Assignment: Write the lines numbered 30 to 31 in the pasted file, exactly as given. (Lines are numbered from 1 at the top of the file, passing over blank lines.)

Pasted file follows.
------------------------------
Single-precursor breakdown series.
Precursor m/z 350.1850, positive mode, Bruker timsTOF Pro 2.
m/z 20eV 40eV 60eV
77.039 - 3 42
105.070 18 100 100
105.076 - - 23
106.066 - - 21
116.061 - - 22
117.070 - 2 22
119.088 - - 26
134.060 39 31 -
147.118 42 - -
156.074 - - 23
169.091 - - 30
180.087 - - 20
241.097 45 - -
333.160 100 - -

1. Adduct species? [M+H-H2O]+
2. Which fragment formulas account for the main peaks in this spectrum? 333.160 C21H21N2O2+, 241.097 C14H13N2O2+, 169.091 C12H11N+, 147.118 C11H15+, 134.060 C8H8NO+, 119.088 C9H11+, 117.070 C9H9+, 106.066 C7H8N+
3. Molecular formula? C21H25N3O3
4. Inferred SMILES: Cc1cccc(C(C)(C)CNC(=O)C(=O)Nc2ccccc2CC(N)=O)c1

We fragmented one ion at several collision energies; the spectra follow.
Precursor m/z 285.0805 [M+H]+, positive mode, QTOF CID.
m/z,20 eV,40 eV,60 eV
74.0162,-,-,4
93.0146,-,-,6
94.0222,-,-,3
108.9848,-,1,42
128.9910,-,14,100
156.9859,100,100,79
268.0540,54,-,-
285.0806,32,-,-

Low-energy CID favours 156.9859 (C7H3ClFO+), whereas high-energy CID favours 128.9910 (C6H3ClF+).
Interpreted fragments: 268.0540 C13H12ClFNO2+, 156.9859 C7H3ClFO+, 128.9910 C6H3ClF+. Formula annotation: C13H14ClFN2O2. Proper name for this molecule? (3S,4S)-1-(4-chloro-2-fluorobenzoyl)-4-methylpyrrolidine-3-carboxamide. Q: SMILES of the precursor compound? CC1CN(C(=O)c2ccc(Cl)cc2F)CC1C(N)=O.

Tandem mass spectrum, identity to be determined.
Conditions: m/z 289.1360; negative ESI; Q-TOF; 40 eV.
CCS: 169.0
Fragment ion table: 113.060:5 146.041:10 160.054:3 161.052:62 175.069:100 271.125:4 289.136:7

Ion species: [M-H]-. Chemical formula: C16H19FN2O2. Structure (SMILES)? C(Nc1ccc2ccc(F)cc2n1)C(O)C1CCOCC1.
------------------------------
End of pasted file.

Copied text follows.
156.9859,100,100,79
268.0540,54,-,-